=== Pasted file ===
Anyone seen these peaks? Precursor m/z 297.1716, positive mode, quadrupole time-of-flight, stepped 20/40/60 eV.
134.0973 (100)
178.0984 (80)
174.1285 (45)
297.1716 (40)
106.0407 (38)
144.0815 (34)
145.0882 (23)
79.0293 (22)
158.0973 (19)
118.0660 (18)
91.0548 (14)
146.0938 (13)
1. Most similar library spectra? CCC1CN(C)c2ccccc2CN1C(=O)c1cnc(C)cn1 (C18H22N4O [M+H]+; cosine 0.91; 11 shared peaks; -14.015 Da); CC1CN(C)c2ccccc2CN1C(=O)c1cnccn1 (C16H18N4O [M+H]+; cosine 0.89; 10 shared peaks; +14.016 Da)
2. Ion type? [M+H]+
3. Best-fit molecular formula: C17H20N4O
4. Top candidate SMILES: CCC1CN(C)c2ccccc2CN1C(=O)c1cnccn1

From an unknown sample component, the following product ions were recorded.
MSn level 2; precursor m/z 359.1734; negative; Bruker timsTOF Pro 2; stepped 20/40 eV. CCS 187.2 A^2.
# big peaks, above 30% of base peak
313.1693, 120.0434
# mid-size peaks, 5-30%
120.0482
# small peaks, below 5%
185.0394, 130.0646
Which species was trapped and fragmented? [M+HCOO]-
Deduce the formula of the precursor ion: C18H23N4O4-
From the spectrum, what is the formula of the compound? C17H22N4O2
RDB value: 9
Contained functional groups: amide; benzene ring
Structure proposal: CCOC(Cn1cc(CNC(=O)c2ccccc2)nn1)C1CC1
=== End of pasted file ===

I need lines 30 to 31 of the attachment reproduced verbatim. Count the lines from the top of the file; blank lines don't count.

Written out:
Contained functional groups: amide; benzene ring
Structure proposal: CCOC(Cn1cc(CNC(=O)c2ccccc2)nn1)C1CC1